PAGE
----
Noctuidae (owlet moths)
Adult black-bordered lemon moths, as the common name suggests, are yellow, and their wings have a black edge. There are no other lines present. There usually are two dark dots on each forewing. The forewings are often bright yellow with a lustrous or glossy look. The hindwings tend to be more muted.
Caterpillars are rather thin, with few hairs. Overall color is grass green, with some lengthwise pale stripes running down the body. Usually see on the leaves of grasses, on which they are perfectly camouflaged.
Similar species: Four other members of genus Marimatha occur in North America, and they look quite similar. However, those other four all have an extra line of some sort on the wings, in the postmedian area (running between the midline of the wing and the outer edge).
Wingspan: ¾–1 inch.
Larvae will be found where their host plants live, which apparently can include lawns, pastures, grasslands, and wetlands — places where numerous grasses and sedges grow, and where saltmarsh morning glory, another listed food plant lives (however, that particular morning glory species does not occur in Missouri). The adults are nocturnal fliers that are attracted to lights.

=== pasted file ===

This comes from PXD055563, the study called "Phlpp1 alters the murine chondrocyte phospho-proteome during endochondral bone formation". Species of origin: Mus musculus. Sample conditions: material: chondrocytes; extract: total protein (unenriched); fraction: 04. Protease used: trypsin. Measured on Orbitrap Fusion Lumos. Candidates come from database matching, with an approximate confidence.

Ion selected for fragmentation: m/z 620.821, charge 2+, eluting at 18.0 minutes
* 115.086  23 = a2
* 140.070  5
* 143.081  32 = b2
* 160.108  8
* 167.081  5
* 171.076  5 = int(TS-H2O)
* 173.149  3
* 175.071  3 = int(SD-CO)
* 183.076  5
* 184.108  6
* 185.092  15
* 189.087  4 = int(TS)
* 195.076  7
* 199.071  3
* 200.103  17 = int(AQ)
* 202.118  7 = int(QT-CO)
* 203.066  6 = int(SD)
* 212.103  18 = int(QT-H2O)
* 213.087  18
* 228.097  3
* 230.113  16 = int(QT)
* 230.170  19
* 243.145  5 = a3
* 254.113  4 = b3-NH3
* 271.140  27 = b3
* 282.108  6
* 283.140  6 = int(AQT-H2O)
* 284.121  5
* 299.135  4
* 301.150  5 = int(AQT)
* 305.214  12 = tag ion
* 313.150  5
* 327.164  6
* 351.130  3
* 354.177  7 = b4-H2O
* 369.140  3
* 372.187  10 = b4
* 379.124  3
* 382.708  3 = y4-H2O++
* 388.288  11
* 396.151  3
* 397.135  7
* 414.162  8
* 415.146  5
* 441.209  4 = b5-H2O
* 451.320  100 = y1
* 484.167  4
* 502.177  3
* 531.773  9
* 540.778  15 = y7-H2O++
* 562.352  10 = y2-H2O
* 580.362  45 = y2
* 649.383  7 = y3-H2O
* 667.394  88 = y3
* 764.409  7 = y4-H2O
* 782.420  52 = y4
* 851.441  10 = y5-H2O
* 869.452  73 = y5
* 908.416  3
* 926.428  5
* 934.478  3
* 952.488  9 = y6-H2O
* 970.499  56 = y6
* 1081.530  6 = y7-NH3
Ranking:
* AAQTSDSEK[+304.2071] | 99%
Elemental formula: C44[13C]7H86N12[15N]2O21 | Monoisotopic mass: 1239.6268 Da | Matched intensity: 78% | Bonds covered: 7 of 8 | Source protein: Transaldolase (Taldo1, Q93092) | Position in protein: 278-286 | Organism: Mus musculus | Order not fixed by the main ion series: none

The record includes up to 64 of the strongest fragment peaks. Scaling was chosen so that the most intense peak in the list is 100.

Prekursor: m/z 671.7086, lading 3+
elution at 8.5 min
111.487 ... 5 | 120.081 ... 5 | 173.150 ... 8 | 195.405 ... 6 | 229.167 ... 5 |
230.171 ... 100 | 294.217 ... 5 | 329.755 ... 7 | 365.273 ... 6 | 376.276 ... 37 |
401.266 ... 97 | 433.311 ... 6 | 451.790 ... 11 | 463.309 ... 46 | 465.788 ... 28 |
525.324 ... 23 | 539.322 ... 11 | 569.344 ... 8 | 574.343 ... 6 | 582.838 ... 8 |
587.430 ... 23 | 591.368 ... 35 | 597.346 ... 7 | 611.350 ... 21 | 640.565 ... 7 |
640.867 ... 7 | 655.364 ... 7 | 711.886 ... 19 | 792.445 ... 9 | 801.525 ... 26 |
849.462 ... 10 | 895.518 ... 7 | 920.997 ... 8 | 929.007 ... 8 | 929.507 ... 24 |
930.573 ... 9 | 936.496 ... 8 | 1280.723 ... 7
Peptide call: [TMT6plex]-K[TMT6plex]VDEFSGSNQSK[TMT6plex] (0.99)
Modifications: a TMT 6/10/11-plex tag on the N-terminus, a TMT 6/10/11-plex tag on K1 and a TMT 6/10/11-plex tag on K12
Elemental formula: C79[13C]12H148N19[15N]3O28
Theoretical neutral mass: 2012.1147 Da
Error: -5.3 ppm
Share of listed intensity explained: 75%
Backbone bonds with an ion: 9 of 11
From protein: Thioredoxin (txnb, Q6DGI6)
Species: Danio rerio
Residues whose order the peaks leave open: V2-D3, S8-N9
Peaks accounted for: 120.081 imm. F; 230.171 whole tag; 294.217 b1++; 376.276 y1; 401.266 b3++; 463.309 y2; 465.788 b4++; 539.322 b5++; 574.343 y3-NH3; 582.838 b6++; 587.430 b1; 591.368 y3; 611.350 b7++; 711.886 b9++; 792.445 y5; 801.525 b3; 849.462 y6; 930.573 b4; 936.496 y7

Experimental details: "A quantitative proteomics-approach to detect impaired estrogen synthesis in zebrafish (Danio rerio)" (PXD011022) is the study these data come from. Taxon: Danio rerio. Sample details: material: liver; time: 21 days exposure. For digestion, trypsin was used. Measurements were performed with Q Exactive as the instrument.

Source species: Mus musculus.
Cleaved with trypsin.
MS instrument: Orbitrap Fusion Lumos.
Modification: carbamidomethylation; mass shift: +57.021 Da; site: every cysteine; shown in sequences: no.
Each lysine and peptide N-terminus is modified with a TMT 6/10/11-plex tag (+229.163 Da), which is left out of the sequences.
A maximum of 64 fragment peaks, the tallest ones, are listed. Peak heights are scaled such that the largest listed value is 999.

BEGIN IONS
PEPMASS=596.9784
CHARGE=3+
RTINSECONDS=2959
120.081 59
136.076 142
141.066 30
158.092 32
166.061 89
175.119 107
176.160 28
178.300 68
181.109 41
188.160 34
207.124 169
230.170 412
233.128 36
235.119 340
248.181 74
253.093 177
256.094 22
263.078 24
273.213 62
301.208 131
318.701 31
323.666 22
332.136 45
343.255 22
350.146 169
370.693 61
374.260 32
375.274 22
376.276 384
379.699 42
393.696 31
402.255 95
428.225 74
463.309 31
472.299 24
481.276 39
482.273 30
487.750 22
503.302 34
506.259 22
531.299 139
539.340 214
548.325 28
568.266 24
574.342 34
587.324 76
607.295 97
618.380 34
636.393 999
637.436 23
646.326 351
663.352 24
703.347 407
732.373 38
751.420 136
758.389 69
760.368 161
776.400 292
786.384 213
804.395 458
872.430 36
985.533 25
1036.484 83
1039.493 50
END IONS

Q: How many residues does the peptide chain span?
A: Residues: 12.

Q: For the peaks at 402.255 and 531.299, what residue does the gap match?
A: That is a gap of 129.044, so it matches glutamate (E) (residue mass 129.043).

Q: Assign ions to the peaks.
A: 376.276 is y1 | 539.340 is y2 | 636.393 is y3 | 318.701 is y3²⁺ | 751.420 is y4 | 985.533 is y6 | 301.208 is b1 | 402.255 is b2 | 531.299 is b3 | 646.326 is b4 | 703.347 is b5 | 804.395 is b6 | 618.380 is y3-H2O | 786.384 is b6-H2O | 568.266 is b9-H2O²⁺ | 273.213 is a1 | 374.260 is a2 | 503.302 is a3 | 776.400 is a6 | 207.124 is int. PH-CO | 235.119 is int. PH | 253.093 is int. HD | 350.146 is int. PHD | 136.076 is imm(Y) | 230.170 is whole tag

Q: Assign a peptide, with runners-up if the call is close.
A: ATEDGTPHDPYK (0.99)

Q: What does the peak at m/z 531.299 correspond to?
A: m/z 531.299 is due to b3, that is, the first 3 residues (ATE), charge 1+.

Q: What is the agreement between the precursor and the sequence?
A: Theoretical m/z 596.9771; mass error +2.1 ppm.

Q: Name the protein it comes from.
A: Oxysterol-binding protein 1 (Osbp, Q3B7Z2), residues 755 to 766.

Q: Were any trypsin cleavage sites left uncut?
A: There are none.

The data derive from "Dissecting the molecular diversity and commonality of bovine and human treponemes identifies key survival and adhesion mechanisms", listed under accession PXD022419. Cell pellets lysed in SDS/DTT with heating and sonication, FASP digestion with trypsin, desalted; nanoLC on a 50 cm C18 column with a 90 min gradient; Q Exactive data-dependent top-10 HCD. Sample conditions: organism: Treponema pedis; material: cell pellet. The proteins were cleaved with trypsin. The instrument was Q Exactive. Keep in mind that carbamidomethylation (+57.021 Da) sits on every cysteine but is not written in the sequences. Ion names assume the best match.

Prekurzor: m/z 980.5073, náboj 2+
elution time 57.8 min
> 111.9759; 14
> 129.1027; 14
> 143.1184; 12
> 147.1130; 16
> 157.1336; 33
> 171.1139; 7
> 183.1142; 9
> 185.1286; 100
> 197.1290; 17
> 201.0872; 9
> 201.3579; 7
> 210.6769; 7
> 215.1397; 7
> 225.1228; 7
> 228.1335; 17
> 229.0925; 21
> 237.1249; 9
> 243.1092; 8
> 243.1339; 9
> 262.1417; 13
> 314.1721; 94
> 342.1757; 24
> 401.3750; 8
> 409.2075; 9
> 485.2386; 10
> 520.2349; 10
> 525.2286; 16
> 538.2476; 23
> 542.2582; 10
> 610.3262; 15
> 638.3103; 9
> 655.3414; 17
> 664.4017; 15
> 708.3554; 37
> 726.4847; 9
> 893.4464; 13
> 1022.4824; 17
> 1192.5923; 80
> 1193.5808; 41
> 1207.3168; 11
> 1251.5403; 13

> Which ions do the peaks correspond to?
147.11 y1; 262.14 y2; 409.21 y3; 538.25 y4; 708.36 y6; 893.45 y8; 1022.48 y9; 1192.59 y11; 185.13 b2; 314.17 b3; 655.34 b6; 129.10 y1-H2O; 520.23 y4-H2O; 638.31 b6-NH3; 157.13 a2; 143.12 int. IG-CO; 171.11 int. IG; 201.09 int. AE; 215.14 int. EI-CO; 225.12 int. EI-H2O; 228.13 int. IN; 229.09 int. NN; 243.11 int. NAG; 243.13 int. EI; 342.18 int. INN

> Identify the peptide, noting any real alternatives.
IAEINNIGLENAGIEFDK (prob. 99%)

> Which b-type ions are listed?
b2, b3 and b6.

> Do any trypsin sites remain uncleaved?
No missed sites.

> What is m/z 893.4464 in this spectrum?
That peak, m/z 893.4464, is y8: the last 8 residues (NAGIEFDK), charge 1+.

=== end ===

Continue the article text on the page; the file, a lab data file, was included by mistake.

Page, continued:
Larvae are known to feed on members of the grass and morning glory families smooth crabgrass (a common lawn denizen) and saltmarsh morning glory (which does not occur in Missouri) have been singled out by some reporters. They may eat other foods, but apparently more study is needed on this species’ life history. Considering their narrow, green bodies, the caterpillars appear to be perfectly adapted for chewing on grass blades.
Adults fly from April through October. Most owlet moths (noctuids) are nocturnal and are attracted to lights.
Because smooth crabgrass and saltmarsh morning glory are classified as weeds, the caterpillar’s use of them as food should raise people’s opinion of this species.
The caterpillars are herbivores that eat grasses and other plants. The adults apparently drink nectar from flowers and thus serve a role in pollination. The adults are eaten by bats, spiders, and many other predators. The caterpillars are likely eaten by moles, shrews, and more.
Butterflies, skippers, and moths belong to an insect order called the Lepidoptera — the "scale-winged" insects. These living jewels have tiny, overlapping scales that cover their wings like shingles. The scales, whether muted or colorful, seem dusty if they rub off on your fingers. Many butterflies and moths are associated with particular types of food plants, which their caterpillars must eat in order to survive.